Maine is doing something weird: ranked voting. Voters in the Democratic and Republican primaries will rank their candidates in preferred order. If no candidate gets 50 percent on the first go, the lowest-ranked candidate will be eliminated and the ...
Maine is doing something weird: ranked voting. Voters in the Democratic and Republican primaries will rank their candidates in preferred order. If no candidate gets 50 percent on the first go, the lowest-ranked candidate will be eliminated and the second-place votes of their voters will be distributed. That will be repeated until a candidate hits 50 percent.
Beyond the potential chaos of Maine’s overall voting system this year, there will be closely watched primaries for both the governor’s seat (current Republican Gov. Paul LePage is term-limited) and the Democratic primary challenging Republican Rep. Bruce Poliquin.
Polls close at 8 pm Eastern time. We will have live results for the Senate and key House races below, powered by Decision Desk.
Maine governor Democratic primary: Janet Mills leads the field to reclaim the office for Democrats
In the best poll we have of the race, Janet Mills — Maine’s attorney general since 2013, and a state lawmaker before that — was way ahead of the field, with 32 percent of the vote. So while she is the frontrunner, she has some credible challengers. Mark Eves, a former Maine House speaker, had 16 percent of the vote, good enough for second place, in the poll we have. State Sen. Mark Dion had 10 percent. Democratic organizer Adam Cote was the other notable finisher, at 9 percent.
Maine governor Republican primary: all the major candidates are hugging close to outgoing Gov. Paul LePage
Business executive Shawn Moody is the leader in the Republican primary based on the best available polling, sitting at 36 percent. But he doesn’t seem to have a majority and faces several credible Republican challengers.
Mary Mayhew — who, as LePage’s top health official, has been instrumental in helping to block the Medicaid expansion — came in second at 19 percent, and she has also said she will continue to obstruct expansion. Garrett Mason, the Maine Senate majority leader, registered third at 15 percent, and House Minority Leader Ken Fredette was fourth with 10 percent.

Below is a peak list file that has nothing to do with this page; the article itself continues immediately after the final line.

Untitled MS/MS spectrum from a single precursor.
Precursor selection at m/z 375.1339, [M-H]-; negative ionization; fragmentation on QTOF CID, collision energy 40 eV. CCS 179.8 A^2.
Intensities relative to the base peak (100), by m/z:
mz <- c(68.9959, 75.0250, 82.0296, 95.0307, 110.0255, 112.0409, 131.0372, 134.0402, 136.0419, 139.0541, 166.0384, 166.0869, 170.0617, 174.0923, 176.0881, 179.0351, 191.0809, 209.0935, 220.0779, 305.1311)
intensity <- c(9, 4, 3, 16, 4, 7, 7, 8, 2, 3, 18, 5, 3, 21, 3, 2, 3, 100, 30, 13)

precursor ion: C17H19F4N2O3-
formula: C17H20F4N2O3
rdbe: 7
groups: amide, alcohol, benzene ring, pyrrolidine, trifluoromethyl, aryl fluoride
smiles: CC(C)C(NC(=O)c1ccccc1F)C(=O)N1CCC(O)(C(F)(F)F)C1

Whoever emerges from both parties’ primaries, the November general election should be competitive. Cook Political Report rates the race a toss-up, while the University of Virginia’s Crystal Ball thinks it leans toward the Democrats. LePage is pretty unpopular: 41 percent of Mainers approve of his job performance and 53 percent disapprove, according to Morning Consult. Then again, he’s been elected twice and Donald Trump lost narrowly (3 points) in 2016.
Maine’s Second Congressional District Democratic primary: Democrats look for a candidate to challenge Republican Bruce Poliquin
State Rep. Jared Golden, bookseller Craig Olson, and nonprofit director Lucas St. Clair make up the field.
Golden and St. Clair have the lead on fundraising. Golden is a veteran of the Iraq and Afghanistan wars and a former staffer for Maine Sen. Susan Collins. St. Clair is a conservationist and the son of Burt’s Bees founder Roxanne Quimby. He played an active role in pressing then-President Barack Obama to preserve Katahdin Woods and Waters as a national monument.
Two-term incumbent Bruce Poliquin seeks to defend his seat. While Trump took this district in 2016 — marking an unprecedented split of Maine’s electoral votes — Democrats aim to focus on health care in an effort to flip voters. Poliquin was one of the swing votes on the House Obamacare repeal bill, and his vote in favor of the plan is likely to be held against him. Cook says this district is just R+2 (meaning it leans just 2 points toward Republicans compared to the nation as a whole) and rates it Lean Republican.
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